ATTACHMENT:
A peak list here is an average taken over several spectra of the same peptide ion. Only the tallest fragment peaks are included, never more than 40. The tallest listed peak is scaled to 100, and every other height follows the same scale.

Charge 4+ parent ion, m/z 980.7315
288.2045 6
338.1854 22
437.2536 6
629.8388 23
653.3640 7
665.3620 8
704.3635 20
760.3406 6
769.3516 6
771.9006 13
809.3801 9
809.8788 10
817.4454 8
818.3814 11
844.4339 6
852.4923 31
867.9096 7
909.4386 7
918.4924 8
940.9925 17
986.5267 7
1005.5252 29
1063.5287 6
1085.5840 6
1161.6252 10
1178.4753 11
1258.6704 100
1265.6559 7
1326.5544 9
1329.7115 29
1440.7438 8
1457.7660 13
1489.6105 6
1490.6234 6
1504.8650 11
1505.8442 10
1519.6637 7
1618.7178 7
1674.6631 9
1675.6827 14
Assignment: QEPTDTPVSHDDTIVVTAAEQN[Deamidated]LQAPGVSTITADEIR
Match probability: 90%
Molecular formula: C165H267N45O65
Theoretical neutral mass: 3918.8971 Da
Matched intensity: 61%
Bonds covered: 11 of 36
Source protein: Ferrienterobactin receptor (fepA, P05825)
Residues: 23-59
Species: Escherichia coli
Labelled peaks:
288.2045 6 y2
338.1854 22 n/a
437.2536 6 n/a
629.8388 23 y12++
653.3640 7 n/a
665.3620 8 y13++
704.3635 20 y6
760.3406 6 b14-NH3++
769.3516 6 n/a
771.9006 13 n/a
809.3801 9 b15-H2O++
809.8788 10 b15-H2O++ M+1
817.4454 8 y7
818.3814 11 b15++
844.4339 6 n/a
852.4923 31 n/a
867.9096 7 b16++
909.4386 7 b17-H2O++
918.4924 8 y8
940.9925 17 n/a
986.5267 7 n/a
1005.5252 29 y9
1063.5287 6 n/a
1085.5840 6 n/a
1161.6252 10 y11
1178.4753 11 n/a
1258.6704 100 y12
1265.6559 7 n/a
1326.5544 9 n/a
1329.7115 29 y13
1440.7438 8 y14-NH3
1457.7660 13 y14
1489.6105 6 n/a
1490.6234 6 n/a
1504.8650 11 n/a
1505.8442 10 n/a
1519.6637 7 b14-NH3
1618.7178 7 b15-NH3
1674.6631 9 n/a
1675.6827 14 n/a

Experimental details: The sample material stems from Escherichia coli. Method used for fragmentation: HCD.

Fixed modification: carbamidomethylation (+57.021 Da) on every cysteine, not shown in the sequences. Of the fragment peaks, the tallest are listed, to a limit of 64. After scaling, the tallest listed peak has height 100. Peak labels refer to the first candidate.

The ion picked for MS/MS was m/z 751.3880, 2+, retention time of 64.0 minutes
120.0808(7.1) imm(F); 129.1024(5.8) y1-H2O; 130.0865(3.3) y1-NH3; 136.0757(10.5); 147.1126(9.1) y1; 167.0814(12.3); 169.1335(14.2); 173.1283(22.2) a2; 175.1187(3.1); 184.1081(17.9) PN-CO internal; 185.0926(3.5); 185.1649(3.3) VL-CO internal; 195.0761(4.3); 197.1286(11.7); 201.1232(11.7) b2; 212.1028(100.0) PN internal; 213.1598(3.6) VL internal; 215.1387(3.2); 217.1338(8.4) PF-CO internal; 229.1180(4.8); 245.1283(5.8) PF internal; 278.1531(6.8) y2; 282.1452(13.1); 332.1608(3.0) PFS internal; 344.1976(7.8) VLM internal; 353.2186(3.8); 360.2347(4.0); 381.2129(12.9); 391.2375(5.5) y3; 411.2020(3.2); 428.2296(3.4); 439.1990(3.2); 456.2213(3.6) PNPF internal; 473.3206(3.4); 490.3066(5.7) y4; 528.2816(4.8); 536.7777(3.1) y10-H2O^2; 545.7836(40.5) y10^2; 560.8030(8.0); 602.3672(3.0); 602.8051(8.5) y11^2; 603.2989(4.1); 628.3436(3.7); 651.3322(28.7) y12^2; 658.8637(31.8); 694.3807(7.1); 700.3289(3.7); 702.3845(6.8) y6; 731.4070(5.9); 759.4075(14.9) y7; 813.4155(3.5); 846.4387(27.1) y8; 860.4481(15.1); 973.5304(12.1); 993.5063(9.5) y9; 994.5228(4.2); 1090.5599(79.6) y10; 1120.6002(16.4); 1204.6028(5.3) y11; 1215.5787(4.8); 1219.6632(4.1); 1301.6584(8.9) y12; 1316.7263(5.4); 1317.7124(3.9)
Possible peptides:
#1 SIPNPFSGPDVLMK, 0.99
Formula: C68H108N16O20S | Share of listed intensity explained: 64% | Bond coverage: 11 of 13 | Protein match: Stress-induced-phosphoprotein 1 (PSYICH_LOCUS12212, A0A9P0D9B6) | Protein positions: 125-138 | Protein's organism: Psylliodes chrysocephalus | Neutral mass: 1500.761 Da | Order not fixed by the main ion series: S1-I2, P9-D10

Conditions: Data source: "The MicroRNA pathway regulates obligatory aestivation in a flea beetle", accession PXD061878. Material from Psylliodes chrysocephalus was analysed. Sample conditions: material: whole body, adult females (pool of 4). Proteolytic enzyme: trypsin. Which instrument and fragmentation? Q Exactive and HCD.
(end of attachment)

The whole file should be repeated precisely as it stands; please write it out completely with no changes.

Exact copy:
A peak list here is an average taken over several spectra of the same peptide ion. Only the tallest fragment peaks are included, never more than 40. The tallest listed peak is scaled to 100, and every other height follows the same scale.

Charge 4+ parent ion, m/z 980.7315
288.2045 6
338.1854 22
437.2536 6
629.8388 23
653.3640 7
665.3620 8
704.3635 20
760.3406 6
769.3516 6
771.9006 13
809.3801 9
809.8788 10
817.4454 8
818.3814 11
844.4339 6
852.4923 31
867.9096 7
909.4386 7
918.4924 8
940.9925 17
986.5267 7
1005.5252 29
1063.5287 6
1085.5840 6
1161.6252 10
1178.4753 11
1258.6704 100
1265.6559 7
1326.5544 9
1329.7115 29
1440.7438 8
1457.7660 13
1489.6105 6
1490.6234 6
1504.8650 11
1505.8442 10
1519.6637 7
1618.7178 7
1674.6631 9
1675.6827 14
Assignment: QEPTDTPVSHDDTIVVTAAEQN[Deamidated]LQAPGVSTITADEIR
Match probability: 90%
Molecular formula: C165H267N45O65
Theoretical neutral mass: 3918.8971 Da
Matched intensity: 61%
Bonds covered: 11 of 36
Source protein: Ferrienterobactin receptor (fepA, P05825)
Residues: 23-59
Species: Escherichia coli
Labelled peaks:
288.2045 6 y2
338.1854 22 n/a
437.2536 6 n/a
629.8388 23 y12++
653.3640 7 n/a
665.3620 8 y13++
704.3635 20 y6
760.3406 6 b14-NH3++
769.3516 6 n/a
771.9006 13 n/a
809.3801 9 b15-H2O++
809.8788 10 b15-H2O++ M+1
817.4454 8 y7
818.3814 11 b15++
844.4339 6 n/a
852.4923 31 n/a
867.9096 7 b16++
909.4386 7 b17-H2O++
918.4924 8 y8
940.9925 17 n/a
986.5267 7 n/a
1005.5252 29 y9
1063.5287 6 n/a
1085.5840 6 n/a
1161.6252 10 y11
1178.4753 11 n/a
1258.6704 100 y12
1265.6559 7 n/a
1326.5544 9 n/a
1329.7115 29 y13
1440.7438 8 y14-NH3
1457.7660 13 y14
1489.6105 6 n/a
1490.6234 6 n/a
1504.8650 11 n/a
1505.8442 10 n/a
1519.6637 7 b14-NH3
1618.7178 7 b15-NH3
1674.6631 9 n/a
1675.6827 14 n/a

Experimental details: The sample material stems from Escherichia coli. Method used for fragmentation: HCD.

Fixed modification: carbamidomethylation (+57.021 Da) on every cysteine, not shown in the sequences. Of the fragment peaks, the tallest are listed, to a limit of 64. After scaling, the tallest listed peak has height 100. Peak labels refer to the first candidate.

The ion picked for MS/MS was m/z 751.3880, 2+, retention time of 64.0 minutes
120.0808(7.1) imm(F); 129.1024(5.8) y1-H2O; 130.0865(3.3) y1-NH3; 136.0757(10.5); 147.1126(9.1) y1; 167.0814(12.3); 169.1335(14.2); 173.1283(22.2) a2; 175.1187(3.1); 184.1081(17.9) PN-CO internal; 185.0926(3.5); 185.1649(3.3) VL-CO internal; 195.0761(4.3); 197.1286(11.7); 201.1232(11.7) b2; 212.1028(100.0) PN internal; 213.1598(3.6) VL internal; 215.1387(3.2); 217.1338(8.4) PF-CO internal; 229.1180(4.8); 245.1283(5.8) PF internal; 278.1531(6.8) y2; 282.1452(13.1); 332.1608(3.0) PFS internal; 344.1976(7.8) VLM internal; 353.2186(3.8); 360.2347(4.0); 381.2129(12.9); 391.2375(5.5) y3; 411.2020(3.2); 428.2296(3.4); 439.1990(3.2); 456.2213(3.6) PNPF internal; 473.3206(3.4); 490.3066(5.7) y4; 528.2816(4.8); 536.7777(3.1) y10-H2O^2; 545.7836(40.5) y10^2; 560.8030(8.0); 602.3672(3.0); 602.8051(8.5) y11^2; 603.2989(4.1); 628.3436(3.7); 651.3322(28.7) y12^2; 658.8637(31.8); 694.3807(7.1); 700.3289(3.7); 702.3845(6.8) y6; 731.4070(5.9); 759.4075(14.9) y7; 813.4155(3.5); 846.4387(27.1) y8; 860.4481(15.1); 973.5304(12.1); 993.5063(9.5) y9; 994.5228(4.2); 1090.5599(79.6) y10; 1120.6002(16.4); 1204.6028(5.3) y11; 1215.5787(4.8); 1219.6632(4.1); 1301.6584(8.9) y12; 1316.7263(5.4); 1317.7124(3.9)
Possible peptides:
#1 SIPNPFSGPDVLMK, 0.99
Formula: C68H108N16O20S | Share of listed intensity explained: 64% | Bond coverage: 11 of 13 | Protein match: Stress-induced-phosphoprotein 1 (PSYICH_LOCUS12212, A0A9P0D9B6) | Protein positions: 125-138 | Protein's organism: Psylliodes chrysocephalus | Neutral mass: 1500.761 Da | Order not fixed by the main ion series: S1-I2, P9-D10

Conditions: Data source: "The MicroRNA pathway regulates obligatory aestivation in a flea beetle", accession PXD061878. Material from Psylliodes chrysocephalus was analysed. Sample conditions: material: whole body, adult females (pool of 4). Proteolytic enzyme: trypsin. Which instrument and fragmentation? Q Exactive and HCD.